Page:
Adrian Esparza Transforms Mexican Serape Blankets Into Intricate Geometric Thread Installations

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Adrian Esparza

Texas-based artist Adrian Esparza uses nails and the thread from Mexican sarape blankets to weave colorful geometric patterns. Growing up in El Paso, Esparza encountered these blankets on a daily basis. Using his background as a painter, Esparza observed that the blankets contained painterly qualities that he sought to deconstruct. The result is an unraveling of a Mexican cultural symbol into a new form, a multi-dimensional landscape of color and shape. Esparza’s deconstruction and transformation of this cultural symbol reflects the displacement of identity that many Mexican-Americans experience as a result of migration. The wall pieces Esparza constructs from the serapes, though completely transformed, recall macrame and other handcrafts from the artist’s culture. Through his work, Esparza reinvents the ordinary and asks the viewer to embrace the potential for creative transformation that can be found in the familiar and the mundane.

Esparza’s work – titled “Wake and Wonder” –  will be on view at Pérez Art Museum Miami as part of the exhibition, “Americana: Formalizing Craft,” until May 2015.(via design boom)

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Olek And Four Other Artists Redefine Fiber Art

Olek

Olek

Erin Riley

Erin Riley

Olga De Amaral

Olga De Amaral

Olek

Olek

Fiber Arts have a longstanding history rooted in craft and tradition.  Woven objects have tended to be functional or decorative, and often viewed more as the works of artisans, as opposed to artists.  In the twentieth century this has begun to shift more, and in the 21st century the practice of weaving and knitting has been reclaimed and turned on its head by a number of artists that are forward thinking and highly skilled in their “craft.”  Artists included here are: Olga de Amaral, Erin Riley, Olek, Ann Tilley and Andrea Sherrill Evans.  It is important to note that historically weaving has been viewed as women’s work.  All of the artists included in this post are women, yet appear to have adopted the practice of weaving and redefined it on their own terms, while becoming masters in the process.

Olek‘s work is an absolutely fantastical explosion of bright-textural fun.  Often taking her work outside the white walls of galleries and into the streets, Olek has taken fibers to a place most thought impossible.  Some of the works she has made recently include huge feats such as completely encasing the Wall Street Bull in neon crocheted and knitted camouflage pattern and re-adorning a whole locomotive in rainbow patterned softness- completely handwoven. Her work tends to encase and cover objects and people- creating whole installations, performance art costumes and beautiful sculptural objects in a sort of renegade demonstration of liberated punk-rock-quirk.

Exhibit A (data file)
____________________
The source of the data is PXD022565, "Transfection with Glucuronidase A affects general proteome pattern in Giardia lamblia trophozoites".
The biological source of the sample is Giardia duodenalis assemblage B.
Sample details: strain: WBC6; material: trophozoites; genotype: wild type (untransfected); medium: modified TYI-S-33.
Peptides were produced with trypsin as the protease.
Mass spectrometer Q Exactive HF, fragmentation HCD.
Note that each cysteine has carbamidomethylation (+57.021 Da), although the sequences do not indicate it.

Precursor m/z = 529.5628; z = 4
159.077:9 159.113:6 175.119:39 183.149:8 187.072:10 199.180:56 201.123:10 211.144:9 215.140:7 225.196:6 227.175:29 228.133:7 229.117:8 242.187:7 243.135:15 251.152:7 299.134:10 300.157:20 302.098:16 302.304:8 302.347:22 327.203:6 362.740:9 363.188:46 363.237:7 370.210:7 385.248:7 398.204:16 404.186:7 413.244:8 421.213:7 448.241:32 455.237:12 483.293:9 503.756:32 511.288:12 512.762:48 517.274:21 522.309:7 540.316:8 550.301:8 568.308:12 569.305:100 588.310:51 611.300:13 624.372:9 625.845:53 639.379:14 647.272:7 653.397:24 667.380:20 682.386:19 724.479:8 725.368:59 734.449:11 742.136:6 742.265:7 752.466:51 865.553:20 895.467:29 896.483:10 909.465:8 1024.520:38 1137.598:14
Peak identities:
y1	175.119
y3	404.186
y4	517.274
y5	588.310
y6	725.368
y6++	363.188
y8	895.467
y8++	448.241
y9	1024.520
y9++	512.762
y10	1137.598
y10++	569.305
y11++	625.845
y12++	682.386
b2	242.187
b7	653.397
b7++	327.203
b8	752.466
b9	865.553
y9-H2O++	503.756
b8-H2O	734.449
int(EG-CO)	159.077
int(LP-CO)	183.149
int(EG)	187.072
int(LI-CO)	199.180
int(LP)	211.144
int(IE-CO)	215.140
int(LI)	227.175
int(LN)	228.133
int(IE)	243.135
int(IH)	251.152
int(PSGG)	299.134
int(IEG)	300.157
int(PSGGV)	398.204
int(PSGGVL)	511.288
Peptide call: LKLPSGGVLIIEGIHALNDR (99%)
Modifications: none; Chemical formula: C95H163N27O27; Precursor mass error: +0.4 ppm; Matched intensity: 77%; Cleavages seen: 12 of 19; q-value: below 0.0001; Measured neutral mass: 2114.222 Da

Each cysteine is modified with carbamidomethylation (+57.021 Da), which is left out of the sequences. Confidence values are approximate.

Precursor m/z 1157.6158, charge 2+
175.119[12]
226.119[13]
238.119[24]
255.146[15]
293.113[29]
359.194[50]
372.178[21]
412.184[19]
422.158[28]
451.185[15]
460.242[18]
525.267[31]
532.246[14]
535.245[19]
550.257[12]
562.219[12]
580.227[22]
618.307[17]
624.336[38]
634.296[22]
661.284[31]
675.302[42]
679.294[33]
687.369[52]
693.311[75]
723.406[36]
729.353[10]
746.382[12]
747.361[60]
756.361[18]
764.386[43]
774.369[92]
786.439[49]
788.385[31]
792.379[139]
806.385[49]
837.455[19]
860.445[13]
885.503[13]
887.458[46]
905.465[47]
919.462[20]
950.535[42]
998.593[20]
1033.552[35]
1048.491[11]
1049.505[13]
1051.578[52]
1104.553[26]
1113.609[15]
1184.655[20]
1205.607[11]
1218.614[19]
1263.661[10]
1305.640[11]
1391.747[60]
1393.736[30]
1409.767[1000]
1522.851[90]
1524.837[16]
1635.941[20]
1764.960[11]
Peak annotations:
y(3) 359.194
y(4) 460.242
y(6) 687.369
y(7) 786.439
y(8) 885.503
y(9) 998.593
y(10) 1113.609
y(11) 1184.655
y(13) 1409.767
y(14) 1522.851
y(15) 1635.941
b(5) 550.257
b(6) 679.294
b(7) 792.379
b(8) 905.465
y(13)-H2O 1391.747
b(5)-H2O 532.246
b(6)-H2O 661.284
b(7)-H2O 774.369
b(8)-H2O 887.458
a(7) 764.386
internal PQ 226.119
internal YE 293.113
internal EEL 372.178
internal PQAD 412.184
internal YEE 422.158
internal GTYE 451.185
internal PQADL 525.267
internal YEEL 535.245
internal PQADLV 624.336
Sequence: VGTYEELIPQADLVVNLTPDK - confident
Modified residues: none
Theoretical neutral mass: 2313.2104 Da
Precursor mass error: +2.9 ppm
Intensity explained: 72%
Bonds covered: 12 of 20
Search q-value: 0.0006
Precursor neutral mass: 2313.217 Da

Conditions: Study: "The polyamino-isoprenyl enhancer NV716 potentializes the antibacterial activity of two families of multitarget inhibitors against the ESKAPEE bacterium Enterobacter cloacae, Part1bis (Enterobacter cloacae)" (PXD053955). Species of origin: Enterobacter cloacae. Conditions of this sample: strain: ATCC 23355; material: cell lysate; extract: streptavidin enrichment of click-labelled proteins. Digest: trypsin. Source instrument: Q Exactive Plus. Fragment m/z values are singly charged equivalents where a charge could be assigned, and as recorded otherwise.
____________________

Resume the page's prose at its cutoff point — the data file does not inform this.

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Jason Hughes’ Creates Artwork From Shredded Dollar Bills

Jason Hughes - Dollar Bills Jason Hughes - Dollar BillsJason Hughes - Dollar Bills

Now that the US government is not longer shut down (at least for the time being…), it feels like an appropriate time to visit the work of Jason Hughes. For years, he has used money as his medium, literally. Hughes obtains dollar bills previously removed from circulation and shredded by the government. He takes the bills, weaving them together or applying them to panel. With both approaches, it is staggering to think about the amount of work, attention to detail, and time that goes into each piece.

Sometimes, Hughes will take the scraps and weave them together, while other times he will arrange them to form different icons like a heart, bullseye, and eye. The imagery has ties to American culture. For instance, the star inside of the circle is reminiscent of the classic Converse All Star shoes.

The process of Hughes’ work is as important as the outcome. The act of creating a piece explores ideas of labor, value, and worth. It highlights the disparity between skilled labor and industry in the United States. Jobs that are often tedious, like working in a factory, for instance, are very low on the pay scale. But, they make things we have work and keep our homes, buildings, and society running smoothly.  Another Day, Another Dollar (directly above) reconstructs the dollar bill, which seems to say that yes, another day is another dollar, but when you consider the amount of work that went into that single dollars, it isn’t enough.

By taking this shredded money, which was otherwise worthless before, Hughes assigns a new value by changing its context. Now, composed and presented as art, he creates something that is worth much more than the sum of its parts.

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